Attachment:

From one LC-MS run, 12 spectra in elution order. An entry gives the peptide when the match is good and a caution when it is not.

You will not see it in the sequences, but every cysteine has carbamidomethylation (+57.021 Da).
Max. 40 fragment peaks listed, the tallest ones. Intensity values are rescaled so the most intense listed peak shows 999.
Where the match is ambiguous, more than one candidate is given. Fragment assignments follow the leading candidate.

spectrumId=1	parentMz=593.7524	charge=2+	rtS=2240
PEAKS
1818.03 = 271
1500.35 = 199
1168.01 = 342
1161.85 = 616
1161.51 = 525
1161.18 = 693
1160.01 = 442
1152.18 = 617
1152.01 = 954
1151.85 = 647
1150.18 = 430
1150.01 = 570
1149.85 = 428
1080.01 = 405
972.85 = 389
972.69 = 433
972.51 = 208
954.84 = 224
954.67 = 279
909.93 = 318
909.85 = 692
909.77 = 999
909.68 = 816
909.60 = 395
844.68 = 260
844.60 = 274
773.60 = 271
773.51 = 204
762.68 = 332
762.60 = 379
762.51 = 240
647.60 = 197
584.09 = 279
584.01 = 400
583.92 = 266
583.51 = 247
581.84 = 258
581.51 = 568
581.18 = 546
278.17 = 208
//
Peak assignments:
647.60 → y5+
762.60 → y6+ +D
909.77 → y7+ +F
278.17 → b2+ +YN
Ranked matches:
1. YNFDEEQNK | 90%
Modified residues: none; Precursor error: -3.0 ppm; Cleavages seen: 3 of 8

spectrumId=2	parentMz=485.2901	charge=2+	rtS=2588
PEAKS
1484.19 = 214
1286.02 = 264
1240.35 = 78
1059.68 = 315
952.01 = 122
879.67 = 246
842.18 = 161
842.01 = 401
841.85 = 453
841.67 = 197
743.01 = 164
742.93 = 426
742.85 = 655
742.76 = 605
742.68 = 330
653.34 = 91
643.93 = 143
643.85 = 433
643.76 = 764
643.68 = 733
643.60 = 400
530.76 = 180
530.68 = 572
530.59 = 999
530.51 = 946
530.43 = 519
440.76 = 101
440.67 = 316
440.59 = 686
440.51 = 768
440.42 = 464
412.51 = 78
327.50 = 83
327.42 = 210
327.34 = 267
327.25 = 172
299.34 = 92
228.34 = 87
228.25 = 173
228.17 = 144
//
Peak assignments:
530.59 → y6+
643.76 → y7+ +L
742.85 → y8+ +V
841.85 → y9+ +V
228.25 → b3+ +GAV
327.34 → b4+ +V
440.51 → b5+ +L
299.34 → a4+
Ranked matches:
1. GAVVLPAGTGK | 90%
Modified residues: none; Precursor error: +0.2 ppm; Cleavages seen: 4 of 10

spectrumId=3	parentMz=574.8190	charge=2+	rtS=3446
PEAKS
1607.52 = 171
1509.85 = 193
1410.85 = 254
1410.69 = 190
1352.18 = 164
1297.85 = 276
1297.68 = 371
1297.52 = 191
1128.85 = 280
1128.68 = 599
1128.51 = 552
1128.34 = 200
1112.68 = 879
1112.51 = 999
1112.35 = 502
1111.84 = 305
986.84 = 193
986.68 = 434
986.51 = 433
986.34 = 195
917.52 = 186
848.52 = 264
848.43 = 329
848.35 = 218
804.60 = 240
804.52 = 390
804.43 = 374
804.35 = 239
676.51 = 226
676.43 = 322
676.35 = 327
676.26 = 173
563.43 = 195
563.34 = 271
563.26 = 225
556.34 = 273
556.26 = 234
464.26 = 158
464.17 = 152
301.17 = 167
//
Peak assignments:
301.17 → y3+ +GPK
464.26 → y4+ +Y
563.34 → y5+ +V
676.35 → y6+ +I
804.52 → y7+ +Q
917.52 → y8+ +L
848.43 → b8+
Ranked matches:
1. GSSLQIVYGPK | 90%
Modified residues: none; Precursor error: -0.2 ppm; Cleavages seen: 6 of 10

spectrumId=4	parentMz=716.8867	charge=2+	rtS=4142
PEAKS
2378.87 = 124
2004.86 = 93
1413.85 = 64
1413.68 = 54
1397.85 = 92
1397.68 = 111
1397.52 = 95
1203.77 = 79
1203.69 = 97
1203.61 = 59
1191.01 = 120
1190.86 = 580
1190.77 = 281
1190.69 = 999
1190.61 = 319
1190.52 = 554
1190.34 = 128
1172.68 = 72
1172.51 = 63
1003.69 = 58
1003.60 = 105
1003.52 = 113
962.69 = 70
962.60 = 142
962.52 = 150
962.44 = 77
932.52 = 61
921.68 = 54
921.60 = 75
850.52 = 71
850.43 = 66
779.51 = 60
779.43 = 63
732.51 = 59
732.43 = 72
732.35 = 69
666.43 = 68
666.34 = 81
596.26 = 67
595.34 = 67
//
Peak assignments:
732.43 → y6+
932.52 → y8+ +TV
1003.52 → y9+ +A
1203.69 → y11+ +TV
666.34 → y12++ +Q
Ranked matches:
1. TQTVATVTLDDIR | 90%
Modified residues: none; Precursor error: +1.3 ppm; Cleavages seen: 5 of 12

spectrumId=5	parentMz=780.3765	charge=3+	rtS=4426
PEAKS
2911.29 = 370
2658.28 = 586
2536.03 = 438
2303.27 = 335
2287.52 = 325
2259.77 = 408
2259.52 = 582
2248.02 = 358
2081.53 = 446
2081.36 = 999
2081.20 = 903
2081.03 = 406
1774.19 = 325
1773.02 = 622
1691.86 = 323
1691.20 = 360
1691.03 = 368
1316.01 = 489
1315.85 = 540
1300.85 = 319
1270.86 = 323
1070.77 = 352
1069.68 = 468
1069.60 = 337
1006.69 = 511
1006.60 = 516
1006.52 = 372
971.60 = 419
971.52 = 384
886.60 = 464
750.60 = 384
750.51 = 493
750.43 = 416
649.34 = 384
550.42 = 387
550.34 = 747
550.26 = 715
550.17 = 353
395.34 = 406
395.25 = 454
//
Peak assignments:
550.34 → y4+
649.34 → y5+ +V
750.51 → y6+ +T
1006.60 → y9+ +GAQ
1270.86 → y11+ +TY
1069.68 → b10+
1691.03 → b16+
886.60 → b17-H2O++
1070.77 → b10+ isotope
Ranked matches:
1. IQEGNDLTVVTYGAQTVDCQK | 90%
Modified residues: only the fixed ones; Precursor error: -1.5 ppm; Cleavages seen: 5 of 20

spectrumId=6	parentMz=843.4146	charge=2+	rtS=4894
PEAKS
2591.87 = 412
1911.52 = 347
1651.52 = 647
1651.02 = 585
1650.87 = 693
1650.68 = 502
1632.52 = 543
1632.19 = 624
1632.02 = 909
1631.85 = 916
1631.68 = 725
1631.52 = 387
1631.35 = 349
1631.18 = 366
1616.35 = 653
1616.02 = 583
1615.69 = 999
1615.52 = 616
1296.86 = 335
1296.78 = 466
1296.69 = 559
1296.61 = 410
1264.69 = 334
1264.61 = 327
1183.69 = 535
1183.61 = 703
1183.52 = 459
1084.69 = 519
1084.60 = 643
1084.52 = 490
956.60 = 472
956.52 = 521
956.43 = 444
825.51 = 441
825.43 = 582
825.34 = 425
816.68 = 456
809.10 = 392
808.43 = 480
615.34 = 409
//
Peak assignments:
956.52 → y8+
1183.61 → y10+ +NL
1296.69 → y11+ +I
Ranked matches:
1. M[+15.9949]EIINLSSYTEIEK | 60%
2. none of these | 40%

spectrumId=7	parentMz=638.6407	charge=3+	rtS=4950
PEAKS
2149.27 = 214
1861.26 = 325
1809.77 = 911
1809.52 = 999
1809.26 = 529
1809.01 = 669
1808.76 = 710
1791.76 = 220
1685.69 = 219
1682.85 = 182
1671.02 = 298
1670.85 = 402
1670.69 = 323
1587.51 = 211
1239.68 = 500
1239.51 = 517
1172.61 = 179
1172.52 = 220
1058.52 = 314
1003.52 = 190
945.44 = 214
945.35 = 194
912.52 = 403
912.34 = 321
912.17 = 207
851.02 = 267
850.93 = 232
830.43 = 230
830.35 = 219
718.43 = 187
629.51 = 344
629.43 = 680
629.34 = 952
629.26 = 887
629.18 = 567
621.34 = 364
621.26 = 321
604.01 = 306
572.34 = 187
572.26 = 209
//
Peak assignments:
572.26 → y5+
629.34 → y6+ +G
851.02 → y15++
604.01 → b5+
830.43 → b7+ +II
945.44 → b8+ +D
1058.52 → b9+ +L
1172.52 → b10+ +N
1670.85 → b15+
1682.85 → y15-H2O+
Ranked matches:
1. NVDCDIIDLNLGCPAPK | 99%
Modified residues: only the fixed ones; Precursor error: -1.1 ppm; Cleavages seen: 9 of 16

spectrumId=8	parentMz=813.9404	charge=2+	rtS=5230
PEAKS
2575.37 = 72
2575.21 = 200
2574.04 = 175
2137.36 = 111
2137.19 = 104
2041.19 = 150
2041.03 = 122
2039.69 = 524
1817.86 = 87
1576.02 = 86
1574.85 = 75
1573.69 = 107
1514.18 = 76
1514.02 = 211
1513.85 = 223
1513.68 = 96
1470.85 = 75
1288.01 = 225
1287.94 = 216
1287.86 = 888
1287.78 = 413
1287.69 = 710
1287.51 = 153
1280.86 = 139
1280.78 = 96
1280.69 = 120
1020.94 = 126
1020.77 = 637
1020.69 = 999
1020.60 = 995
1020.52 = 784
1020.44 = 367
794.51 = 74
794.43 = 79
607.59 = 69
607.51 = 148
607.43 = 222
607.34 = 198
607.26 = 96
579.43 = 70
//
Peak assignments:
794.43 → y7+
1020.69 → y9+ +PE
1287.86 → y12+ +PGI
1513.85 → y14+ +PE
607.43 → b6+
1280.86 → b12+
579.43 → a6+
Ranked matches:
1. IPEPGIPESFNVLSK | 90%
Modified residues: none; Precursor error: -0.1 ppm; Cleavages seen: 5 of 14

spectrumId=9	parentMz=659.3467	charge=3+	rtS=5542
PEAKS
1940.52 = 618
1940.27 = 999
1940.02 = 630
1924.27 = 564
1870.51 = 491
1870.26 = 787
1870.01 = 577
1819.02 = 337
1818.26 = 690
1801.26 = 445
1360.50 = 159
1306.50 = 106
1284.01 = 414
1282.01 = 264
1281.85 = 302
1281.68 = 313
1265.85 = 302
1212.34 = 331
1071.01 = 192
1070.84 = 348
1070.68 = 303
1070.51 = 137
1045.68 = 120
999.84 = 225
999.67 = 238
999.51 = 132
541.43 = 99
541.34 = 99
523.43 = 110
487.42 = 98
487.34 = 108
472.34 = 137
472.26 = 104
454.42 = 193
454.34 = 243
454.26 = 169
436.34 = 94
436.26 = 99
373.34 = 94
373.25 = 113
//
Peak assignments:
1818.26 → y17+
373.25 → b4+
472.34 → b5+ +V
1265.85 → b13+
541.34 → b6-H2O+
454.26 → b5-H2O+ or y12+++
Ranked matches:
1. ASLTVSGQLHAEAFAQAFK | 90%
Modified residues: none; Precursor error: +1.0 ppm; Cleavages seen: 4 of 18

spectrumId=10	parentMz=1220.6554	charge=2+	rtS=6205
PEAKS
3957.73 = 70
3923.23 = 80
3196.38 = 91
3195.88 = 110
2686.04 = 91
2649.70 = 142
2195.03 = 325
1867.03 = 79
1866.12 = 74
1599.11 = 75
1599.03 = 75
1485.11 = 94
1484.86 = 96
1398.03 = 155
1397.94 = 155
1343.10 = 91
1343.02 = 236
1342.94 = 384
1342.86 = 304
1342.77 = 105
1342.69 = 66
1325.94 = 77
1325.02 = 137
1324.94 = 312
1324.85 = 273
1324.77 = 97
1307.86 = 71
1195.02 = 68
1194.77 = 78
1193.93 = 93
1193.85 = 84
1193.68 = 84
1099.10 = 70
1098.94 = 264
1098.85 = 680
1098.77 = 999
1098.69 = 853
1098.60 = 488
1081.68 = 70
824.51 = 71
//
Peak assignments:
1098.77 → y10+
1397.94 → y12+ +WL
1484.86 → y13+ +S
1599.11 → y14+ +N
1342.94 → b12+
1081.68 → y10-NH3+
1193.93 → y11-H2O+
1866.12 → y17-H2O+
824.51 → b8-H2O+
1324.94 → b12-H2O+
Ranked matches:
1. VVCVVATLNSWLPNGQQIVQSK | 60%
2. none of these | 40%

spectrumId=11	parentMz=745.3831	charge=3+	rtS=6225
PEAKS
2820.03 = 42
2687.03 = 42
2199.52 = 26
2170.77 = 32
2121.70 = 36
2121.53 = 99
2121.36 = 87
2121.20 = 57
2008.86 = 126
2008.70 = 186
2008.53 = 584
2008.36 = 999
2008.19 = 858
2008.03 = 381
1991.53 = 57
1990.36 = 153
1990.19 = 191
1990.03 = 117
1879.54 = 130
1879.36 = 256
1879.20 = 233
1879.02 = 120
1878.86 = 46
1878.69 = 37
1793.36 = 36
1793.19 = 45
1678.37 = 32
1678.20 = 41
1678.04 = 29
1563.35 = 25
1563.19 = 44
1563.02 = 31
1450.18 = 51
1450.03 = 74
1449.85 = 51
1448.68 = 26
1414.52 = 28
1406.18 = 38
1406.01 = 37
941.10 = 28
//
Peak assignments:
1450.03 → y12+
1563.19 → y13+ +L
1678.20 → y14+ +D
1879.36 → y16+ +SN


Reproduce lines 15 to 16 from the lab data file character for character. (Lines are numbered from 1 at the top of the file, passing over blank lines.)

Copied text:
1152.01 = 954
1151.85 = 647